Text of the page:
KZN biggest culprit in lab cash crisis
At least six National Health Laboratory Service (NHLS) labs have been shut because of the service’s cash crunch. And KwaZulu-Natal is the country’s worst culprit.
The labs were closed because the service – the sole service provider contracted to deliver laboratory diagnostic tests, screening for chronic diseases including HIV and cervical cancer, and services for all public health-care facilities – is owed R2.1 billion in outstanding bills from provincial health departments.
KZN and Gauteng collectively owe R1.7bn, or 82 percent of the total amount outstanding. Both provinces are also the slowest to pay back their debts, with payment delays as long as 315 days for KZN and 200 days for Gauteng.
KZN is in debt to the tune of R1.06bn, while Gauteng owes R709.4 million.
NHLS CEO Sagie Pillay said three laboratories in each of the two provinces were shut at the beginning of the year.
“It’s a dire situation at the moment. We are seriously concerned about our staff and how it impacts on them,” he said.
For now, staff from closed down laboratories have been deployed to other facilities within a 15km to 20km radius.
Pillay said services provided to the public would not be compromised.
“We’re working with all provinces to reduce our expenditure patterns without compromising quality or access to patients,” he said.
Despite a promise to pay R90m for the month of January, the Gauteng health department has only paid R25m, while the KZN health department has increased its payments from R34m to R43m a month.
However, the service needs at least R350m a month to cover its operational costs and it too is in debt – it owes creditors about R700m as a result of the “erratic payment environment”.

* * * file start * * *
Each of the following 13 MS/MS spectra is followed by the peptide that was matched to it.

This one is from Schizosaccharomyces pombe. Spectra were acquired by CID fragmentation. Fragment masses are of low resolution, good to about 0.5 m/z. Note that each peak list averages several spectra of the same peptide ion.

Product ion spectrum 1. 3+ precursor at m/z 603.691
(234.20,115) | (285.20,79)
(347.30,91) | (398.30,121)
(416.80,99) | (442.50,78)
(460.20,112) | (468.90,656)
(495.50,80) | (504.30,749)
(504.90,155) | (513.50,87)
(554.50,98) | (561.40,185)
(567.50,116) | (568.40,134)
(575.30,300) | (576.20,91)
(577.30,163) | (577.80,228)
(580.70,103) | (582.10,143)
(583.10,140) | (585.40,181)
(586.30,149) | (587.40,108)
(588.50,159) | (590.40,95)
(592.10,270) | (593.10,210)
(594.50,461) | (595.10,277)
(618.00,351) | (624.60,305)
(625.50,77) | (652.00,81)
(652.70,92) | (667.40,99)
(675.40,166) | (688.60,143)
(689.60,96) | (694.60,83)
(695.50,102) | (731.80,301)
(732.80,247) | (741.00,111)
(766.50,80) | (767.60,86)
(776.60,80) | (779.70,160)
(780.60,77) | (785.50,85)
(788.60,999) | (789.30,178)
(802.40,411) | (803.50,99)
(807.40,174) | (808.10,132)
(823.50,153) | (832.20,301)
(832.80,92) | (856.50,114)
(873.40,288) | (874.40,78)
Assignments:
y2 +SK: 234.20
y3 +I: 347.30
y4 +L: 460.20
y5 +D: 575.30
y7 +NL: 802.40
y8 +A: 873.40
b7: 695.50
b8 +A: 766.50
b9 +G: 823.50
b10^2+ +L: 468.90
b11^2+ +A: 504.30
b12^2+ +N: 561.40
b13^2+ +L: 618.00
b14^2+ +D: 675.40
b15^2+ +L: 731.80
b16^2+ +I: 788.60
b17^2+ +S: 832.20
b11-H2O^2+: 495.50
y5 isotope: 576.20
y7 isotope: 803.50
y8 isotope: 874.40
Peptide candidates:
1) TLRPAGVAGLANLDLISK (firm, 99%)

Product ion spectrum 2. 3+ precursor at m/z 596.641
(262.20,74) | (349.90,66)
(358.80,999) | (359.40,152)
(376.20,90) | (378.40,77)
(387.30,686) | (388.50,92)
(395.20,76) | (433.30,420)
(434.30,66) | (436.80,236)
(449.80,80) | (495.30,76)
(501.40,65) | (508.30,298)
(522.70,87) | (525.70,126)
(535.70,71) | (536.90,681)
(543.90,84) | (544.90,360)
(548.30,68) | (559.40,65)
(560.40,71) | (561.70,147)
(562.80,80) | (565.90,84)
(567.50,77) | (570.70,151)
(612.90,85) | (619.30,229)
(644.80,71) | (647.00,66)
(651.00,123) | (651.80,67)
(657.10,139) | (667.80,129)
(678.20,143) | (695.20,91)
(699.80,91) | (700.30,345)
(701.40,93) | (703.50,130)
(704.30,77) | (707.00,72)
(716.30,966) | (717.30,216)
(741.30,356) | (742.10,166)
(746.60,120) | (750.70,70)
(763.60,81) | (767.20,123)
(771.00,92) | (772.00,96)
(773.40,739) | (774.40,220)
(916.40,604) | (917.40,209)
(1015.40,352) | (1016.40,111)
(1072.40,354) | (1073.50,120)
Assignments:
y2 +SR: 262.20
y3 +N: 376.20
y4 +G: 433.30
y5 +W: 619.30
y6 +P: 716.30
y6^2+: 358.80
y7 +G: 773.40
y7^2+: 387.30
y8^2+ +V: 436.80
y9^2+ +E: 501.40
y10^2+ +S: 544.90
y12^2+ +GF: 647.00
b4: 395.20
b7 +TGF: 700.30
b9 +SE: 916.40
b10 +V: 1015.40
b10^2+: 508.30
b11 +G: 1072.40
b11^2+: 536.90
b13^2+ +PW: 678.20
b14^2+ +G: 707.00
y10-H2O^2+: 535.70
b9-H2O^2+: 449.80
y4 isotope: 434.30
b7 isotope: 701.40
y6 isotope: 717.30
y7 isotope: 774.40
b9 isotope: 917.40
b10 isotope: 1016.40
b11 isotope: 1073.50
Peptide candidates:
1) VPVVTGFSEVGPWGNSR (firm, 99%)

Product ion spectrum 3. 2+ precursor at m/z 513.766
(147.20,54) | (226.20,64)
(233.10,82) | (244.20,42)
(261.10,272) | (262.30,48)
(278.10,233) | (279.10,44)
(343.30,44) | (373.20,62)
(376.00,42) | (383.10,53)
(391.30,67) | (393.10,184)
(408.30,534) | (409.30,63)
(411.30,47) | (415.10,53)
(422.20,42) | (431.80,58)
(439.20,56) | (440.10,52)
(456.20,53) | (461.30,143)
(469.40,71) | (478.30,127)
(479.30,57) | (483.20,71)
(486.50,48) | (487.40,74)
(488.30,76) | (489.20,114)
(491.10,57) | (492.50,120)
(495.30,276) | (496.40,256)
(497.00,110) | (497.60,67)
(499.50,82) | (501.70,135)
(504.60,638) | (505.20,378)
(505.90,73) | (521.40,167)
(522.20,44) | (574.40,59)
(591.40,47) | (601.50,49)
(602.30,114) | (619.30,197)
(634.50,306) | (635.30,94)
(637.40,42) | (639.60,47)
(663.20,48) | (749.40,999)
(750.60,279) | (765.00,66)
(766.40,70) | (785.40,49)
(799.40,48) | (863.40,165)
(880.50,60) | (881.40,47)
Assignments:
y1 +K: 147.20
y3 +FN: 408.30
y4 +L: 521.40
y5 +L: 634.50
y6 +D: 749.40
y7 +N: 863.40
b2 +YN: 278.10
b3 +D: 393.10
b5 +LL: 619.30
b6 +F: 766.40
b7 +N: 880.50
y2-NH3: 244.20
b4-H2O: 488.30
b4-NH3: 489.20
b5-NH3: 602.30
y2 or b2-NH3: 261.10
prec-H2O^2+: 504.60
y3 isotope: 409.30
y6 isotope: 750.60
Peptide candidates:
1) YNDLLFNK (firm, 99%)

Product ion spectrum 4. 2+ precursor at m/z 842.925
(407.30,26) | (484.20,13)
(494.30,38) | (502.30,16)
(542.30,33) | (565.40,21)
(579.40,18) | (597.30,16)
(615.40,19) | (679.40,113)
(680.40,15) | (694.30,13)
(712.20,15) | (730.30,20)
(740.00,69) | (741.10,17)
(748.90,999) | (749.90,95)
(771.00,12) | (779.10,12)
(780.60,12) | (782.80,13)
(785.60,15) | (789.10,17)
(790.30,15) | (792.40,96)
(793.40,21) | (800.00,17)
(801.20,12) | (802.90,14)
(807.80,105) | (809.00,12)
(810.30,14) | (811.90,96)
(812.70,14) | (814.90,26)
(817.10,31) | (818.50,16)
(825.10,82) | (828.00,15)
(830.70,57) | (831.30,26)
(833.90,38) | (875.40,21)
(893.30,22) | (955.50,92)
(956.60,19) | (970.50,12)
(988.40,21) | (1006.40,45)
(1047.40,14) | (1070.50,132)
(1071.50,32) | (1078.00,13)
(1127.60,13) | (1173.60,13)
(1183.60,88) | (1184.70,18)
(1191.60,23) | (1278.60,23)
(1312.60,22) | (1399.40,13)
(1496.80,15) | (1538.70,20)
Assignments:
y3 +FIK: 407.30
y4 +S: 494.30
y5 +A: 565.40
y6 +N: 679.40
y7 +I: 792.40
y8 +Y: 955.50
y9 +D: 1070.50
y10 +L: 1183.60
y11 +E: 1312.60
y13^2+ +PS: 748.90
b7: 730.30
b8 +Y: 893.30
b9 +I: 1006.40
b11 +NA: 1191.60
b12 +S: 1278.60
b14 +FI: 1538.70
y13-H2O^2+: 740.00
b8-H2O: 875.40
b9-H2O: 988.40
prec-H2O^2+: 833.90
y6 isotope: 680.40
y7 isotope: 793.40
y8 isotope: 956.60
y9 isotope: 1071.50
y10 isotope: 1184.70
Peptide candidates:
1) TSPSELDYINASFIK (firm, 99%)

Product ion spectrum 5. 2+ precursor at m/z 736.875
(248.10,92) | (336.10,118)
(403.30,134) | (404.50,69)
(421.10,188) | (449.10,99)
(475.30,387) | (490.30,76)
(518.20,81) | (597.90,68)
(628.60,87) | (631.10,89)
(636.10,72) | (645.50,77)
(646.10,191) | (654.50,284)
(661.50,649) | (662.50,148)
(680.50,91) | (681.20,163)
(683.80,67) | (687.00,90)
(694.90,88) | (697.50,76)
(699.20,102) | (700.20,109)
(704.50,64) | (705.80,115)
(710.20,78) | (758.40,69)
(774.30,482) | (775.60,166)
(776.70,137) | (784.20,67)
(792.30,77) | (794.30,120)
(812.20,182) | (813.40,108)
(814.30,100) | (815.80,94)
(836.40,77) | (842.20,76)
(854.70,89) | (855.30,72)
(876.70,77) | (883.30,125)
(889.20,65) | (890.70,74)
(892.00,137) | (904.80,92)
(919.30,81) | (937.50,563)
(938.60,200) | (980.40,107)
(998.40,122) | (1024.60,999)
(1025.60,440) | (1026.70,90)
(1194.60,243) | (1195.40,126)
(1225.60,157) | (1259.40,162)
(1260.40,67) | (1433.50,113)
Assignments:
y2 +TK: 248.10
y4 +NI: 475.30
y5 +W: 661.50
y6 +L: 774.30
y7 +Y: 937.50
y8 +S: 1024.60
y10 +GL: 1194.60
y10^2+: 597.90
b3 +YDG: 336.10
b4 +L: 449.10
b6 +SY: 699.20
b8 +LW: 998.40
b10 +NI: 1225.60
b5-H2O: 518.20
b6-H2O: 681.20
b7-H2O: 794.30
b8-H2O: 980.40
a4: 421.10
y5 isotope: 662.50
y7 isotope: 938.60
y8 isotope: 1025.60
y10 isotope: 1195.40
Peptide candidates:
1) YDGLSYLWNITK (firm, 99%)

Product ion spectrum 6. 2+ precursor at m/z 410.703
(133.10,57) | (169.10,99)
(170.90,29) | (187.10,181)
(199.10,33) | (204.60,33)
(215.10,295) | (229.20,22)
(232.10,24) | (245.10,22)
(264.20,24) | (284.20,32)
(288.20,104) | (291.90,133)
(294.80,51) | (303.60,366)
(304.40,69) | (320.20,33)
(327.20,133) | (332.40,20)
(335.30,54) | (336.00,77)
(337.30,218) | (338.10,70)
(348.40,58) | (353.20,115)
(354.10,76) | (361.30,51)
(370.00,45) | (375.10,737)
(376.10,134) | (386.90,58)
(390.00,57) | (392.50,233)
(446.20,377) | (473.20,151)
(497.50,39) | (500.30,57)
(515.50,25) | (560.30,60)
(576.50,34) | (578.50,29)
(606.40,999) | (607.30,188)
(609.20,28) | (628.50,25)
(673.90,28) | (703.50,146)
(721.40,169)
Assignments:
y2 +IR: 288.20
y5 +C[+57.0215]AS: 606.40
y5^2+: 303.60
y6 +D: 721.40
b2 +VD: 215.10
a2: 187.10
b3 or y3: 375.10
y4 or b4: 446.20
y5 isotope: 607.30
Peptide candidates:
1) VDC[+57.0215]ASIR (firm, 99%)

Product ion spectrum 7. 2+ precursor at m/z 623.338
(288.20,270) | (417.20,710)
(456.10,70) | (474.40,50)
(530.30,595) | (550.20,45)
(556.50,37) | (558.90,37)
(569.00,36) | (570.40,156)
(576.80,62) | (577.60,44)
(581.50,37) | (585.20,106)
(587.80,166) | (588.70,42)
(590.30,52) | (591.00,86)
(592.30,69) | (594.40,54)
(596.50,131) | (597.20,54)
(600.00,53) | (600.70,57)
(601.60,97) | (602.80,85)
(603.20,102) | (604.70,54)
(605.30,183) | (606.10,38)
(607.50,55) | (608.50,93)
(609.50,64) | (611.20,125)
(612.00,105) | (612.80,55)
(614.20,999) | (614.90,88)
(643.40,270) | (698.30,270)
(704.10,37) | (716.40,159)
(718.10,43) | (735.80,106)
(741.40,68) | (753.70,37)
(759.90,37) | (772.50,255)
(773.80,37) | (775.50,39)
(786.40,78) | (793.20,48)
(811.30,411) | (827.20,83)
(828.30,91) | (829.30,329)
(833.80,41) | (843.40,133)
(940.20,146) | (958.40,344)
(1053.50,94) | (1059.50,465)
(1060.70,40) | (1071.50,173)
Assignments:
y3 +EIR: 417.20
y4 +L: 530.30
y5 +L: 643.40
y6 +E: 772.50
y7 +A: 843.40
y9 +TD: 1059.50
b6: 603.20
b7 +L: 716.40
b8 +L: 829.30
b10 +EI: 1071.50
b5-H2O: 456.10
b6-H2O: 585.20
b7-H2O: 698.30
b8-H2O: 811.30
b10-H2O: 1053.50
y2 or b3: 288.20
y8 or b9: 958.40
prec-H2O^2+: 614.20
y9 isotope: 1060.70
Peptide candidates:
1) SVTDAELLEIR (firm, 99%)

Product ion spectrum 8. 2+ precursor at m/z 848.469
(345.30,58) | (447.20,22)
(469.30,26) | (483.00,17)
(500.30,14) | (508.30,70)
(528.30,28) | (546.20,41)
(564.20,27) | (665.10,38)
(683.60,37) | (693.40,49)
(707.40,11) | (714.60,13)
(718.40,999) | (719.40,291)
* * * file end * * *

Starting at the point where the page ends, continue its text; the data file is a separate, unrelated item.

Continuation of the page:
A further 25 laboratories in KZN and 20 in Gauteng are expected to close in the next three to four weeks.
DA health spokesman Mike Waters said the lack of payment was jeopardising the overall viability of the service.
“This is a national disaster for our health-care system, which is being held to ransom as a result of bad financial management in select provinces… the health system relies on the NHLS to be quick and accurate in processing diagnostic tests.
“The institution is now operating on a shoestring budget, which is not sustainable,” he said.
The DA called on Health Minister Aaron Motsoaledi to hold health MECs accountable for the position in which they had put South Africans.
Pillay said that to cut costs, all vacancies had been frozen and the training of registrars, technologists and technicians had been suspended.
While the National Treasury has approved an overdraft for the NHLS, the condition of the loan is that it must be paid back by March 31, which Pillay said was “impossible”.
KZN health department spokesman Chris Maxon said
: “We are currently paying, as per an interim agreement with the NHLS, R43m a month.
“The amount they are claiming is in dispute, and the (health) minister has appointed a judge to mediate on the amount in dispute.”
Asked where KZN hospitals and clinics would send their samples for testing if 25 NHLS laboratories in the province closed down, he said: “I do not know why he (Pillay) is relating to journalists because the minister is handling this matter. I cannot comment beyond that.”
In December last year, Maxon told The Mercury that it would be a matter of days before the department settled its bill with the service.
National health department spokesman Fidel Hadebe was apparently off sick yesterday and could not be reached for comment.